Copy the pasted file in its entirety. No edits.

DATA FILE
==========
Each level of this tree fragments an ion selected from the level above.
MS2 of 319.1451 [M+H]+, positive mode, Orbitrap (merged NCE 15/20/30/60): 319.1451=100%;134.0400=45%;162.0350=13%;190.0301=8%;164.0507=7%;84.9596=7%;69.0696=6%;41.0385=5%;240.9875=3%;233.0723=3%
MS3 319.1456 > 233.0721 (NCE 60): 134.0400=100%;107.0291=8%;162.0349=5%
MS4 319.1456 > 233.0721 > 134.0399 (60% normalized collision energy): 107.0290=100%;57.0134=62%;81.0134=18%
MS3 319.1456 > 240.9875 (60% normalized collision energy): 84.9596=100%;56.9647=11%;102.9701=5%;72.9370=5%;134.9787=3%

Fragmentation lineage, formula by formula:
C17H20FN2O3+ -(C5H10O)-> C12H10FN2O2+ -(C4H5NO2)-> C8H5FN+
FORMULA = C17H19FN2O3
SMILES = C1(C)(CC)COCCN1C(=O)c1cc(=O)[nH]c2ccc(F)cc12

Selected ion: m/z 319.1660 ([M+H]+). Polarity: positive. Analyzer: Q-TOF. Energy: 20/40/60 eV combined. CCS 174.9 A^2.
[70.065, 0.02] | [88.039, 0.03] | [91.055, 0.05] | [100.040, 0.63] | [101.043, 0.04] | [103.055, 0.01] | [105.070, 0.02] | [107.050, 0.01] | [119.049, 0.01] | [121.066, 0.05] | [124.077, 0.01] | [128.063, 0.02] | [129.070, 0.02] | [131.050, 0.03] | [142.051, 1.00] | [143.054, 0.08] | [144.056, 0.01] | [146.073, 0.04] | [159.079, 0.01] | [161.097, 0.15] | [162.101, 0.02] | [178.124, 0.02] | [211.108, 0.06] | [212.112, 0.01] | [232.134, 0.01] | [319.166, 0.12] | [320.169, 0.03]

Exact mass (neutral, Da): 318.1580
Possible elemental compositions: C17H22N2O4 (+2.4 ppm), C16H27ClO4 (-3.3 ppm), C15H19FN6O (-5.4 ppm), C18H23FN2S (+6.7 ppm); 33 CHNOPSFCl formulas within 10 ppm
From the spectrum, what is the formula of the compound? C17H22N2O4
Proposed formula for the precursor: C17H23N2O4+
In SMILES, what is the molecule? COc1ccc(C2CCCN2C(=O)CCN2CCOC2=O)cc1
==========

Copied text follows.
Each level of this tree fragments an ion selected from the level above.
MS2 of 319.1451 [M+H]+, positive mode, Orbitrap (merged NCE 15/20/30/60): 319.1451=100%;134.0400=45%;162.0350=13%;190.0301=8%;164.0507=7%;84.9596=7%;69.0696=6%;41.0385=5%;240.9875=3%;233.0723=3%
MS3 319.1456 > 233.0721 (NCE 60): 134.0400=100%;107.0291=8%;162.0349=5%
MS4 319.1456 > 233.0721 > 134.0399 (60% normalized collision energy): 107.0290=100%;57.0134=62%;81.0134=18%
MS3 319.1456 > 240.9875 (60% normalized collision energy): 84.9596=100%;56.9647=11%;102.9701=5%;72.9370=5%;134.9787=3%

Fragmentation lineage, formula by formula:
C17H20FN2O3+ -(C5H10O)-> C12H10FN2O2+ -(C4H5NO2)-> C8H5FN+
FORMULA = C17H19FN2O3
SMILES = C1(C)(CC)COCCN1C(=O)c1cc(=O)[nH]c2ccc(F)cc12

Selected ion: m/z 319.1660 ([M+H]+). Polarity: positive. Analyzer: Q-TOF. Energy: 20/40/60 eV combined. CCS 174.9 A^2.
[70.065, 0.02] | [88.039, 0.03] | [91.055, 0.05] | [100.040, 0.63] | [101.043, 0.04] | [103.055, 0.01] | [105.070, 0.02] | [107.050, 0.01] | [119.049, 0.01] | [121.066, 0.05] | [124.077, 0.01] | [128.063, 0.02] | [129.070, 0.02] | [131.050, 0.03] | [142.051, 1.00] | [143.054, 0.08] | [144.056, 0.01] | [146.073, 0.04] | [159.079, 0.01] | [161.097, 0.15] | [162.101, 0.02] | [178.124, 0.02] | [211.108, 0.06] | [212.112, 0.01] | [232.134, 0.01] | [319.166, 0.12] | [320.169, 0.03]

Exact mass (neutral, Da): 318.1580
Possible elemental compositions: C17H22N2O4 (+2.4 ppm), C16H27ClO4 (-3.3 ppm), C15H19FN6O (-5.4 ppm), C18H23FN2S (+6.7 ppm); 33 CHNOPSFCl formulas within 10 ppm
From the spectrum, what is the formula of the compound? C17H22N2O4
Proposed formula for the precursor: C17H23N2O4+
In SMILES, what is the molecule? COc1ccc(C2CCCN2C(=O)CCN2CCOC2=O)cc1